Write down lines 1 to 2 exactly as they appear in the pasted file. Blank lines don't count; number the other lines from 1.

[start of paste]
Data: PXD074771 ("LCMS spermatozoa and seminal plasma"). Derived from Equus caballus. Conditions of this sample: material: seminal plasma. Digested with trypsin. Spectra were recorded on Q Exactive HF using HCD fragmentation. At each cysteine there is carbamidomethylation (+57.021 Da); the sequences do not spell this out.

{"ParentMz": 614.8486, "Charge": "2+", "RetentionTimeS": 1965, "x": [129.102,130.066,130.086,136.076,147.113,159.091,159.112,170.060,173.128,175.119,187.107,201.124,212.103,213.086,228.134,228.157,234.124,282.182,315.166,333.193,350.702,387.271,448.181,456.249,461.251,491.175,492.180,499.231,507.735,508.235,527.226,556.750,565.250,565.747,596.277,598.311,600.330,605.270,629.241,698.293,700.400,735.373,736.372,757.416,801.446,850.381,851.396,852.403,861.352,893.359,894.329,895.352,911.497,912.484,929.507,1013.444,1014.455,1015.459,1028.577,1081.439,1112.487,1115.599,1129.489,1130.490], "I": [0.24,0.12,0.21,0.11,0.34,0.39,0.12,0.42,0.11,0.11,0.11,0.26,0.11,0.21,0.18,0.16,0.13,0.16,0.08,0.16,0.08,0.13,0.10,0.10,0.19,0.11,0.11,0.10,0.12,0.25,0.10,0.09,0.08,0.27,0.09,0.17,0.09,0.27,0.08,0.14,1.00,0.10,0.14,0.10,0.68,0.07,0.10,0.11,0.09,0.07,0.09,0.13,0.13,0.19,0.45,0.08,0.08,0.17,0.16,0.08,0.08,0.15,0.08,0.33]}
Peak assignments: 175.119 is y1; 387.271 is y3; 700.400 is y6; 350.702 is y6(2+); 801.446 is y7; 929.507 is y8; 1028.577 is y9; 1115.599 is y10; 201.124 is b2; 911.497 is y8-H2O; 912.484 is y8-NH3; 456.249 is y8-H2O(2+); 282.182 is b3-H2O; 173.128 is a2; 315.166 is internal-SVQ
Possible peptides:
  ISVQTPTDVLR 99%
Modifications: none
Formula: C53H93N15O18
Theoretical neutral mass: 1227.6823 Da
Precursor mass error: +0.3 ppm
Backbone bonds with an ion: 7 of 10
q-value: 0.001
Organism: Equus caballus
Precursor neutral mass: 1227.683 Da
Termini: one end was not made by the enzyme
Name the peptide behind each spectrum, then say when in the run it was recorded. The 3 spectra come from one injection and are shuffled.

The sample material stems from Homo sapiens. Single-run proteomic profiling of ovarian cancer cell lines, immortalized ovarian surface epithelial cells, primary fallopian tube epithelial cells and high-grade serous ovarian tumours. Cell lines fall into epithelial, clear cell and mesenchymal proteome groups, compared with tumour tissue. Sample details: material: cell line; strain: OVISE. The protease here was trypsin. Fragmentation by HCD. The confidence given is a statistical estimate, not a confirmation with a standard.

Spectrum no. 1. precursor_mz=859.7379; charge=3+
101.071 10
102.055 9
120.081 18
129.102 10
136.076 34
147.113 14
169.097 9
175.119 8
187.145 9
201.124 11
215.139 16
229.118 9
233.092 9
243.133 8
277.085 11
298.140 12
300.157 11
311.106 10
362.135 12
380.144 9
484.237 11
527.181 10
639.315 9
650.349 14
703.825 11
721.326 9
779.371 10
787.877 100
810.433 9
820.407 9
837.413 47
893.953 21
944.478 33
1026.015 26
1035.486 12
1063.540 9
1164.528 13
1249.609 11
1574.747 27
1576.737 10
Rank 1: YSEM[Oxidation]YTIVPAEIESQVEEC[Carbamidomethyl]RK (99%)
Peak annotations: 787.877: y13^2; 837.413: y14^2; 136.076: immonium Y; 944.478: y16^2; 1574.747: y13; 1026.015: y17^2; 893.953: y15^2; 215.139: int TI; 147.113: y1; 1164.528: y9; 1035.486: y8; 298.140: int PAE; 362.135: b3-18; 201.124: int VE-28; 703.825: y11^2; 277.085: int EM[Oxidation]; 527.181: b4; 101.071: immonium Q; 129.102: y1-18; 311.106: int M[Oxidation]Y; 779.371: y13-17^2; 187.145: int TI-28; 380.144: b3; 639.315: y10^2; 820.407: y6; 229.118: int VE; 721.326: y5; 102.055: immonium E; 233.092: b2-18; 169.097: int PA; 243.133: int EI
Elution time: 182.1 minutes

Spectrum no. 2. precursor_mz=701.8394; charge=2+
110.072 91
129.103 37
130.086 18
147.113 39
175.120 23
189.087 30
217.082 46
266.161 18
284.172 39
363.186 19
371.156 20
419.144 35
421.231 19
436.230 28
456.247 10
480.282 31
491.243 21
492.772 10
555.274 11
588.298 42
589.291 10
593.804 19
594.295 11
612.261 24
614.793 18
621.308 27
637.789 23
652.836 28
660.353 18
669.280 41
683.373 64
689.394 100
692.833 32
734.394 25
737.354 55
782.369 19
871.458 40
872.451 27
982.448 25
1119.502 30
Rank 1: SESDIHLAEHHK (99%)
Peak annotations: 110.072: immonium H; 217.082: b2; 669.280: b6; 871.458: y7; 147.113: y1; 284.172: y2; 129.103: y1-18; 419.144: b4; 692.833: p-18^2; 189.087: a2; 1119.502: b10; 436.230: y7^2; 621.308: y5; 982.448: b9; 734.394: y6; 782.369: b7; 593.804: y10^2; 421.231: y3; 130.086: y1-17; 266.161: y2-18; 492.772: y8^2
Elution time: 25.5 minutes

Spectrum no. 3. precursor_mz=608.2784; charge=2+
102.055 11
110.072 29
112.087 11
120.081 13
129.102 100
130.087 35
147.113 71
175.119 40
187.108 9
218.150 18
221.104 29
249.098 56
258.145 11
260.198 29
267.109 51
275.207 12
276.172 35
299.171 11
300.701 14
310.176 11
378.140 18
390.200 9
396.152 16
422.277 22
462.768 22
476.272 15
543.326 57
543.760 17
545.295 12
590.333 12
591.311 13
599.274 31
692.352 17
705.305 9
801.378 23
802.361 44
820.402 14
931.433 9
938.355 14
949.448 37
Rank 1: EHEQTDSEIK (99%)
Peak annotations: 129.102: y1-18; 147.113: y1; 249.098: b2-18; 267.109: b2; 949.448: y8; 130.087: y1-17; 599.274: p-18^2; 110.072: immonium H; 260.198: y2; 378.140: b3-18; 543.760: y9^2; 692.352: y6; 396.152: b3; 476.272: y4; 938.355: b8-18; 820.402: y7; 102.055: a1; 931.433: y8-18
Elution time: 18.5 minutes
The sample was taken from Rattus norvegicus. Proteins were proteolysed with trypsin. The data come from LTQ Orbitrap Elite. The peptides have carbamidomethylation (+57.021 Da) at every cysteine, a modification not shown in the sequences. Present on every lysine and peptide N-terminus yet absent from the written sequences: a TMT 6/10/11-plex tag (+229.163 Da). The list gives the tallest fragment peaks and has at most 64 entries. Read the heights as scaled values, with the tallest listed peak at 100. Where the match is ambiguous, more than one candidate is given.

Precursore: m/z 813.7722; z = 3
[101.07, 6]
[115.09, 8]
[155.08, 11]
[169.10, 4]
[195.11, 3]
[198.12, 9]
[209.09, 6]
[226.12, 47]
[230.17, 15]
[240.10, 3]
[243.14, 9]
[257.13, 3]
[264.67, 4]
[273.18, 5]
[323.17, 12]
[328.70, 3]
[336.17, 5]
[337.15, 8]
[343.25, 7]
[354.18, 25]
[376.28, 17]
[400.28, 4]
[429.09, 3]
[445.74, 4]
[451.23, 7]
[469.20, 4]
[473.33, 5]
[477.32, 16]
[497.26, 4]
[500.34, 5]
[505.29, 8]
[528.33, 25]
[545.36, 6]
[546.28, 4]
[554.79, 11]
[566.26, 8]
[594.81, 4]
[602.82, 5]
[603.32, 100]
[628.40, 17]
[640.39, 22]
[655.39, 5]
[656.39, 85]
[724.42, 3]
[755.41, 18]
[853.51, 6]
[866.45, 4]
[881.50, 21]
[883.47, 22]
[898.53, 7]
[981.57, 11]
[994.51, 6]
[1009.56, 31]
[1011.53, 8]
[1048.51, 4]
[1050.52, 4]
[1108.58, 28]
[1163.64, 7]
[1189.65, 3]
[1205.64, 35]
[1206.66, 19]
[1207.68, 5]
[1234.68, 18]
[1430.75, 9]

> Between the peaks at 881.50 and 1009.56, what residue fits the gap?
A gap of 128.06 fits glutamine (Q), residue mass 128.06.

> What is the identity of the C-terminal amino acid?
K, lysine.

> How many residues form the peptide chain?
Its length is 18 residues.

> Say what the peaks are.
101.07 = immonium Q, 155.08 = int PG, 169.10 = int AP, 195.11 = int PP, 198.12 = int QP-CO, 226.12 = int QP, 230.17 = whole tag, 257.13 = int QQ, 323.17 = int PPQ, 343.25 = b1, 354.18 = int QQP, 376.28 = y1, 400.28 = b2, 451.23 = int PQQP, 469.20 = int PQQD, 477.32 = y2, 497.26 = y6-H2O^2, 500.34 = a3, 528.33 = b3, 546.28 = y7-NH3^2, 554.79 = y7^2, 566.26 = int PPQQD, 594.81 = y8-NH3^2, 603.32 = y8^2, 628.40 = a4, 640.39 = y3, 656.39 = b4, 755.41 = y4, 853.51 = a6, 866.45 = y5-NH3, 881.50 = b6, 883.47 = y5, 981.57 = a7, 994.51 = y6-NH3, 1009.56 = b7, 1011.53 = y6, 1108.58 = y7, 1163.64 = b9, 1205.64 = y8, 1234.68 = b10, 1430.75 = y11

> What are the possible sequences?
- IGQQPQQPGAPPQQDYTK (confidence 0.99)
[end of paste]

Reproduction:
Data: PXD074771 ("LCMS spermatozoa and seminal plasma"). Derived from Equus caballus. Conditions of this sample: material: seminal plasma. Digested with trypsin. Spectra were recorded on Q Exactive HF using HCD fragmentation. At each cysteine there is carbamidomethylation (+57.021 Da); the sequences do not spell this out.

{"ParentMz": 614.8486, "Charge": "2+", "RetentionTimeS": 1965, "x": [129.102,130.066,130.086,136.076,147.113,159.091,159.112,170.060,173.128,175.119,187.107,201.124,212.103,213.086,228.134,228.157,234.124,282.182,315.166,333.193,350.702,387.271,448.181,456.249,461.251,491.175,492.180,499.231,507.735,508.235,527.226,556.750,565.250,565.747,596.277,598.311,600.330,605.270,629.241,698.293,700.400,735.373,736.372,757.416,801.446,850.381,851.396,852.403,861.352,893.359,894.329,895.352,911.497,912.484,929.507,1013.444,1014.455,1015.459,1028.577,1081.439,1112.487,1115.599,1129.489,1130.490], "I": [0.24,0.12,0.21,0.11,0.34,0.39,0.12,0.42,0.11,0.11,0.11,0.26,0.11,0.21,0.18,0.16,0.13,0.16,0.08,0.16,0.08,0.13,0.10,0.10,0.19,0.11,0.11,0.10,0.12,0.25,0.10,0.09,0.08,0.27,0.09,0.17,0.09,0.27,0.08,0.14,1.00,0.10,0.14,0.10,0.68,0.07,0.10,0.11,0.09,0.07,0.09,0.13,0.13,0.19,0.45,0.08,0.08,0.17,0.16,0.08,0.08,0.15,0.08,0.33]}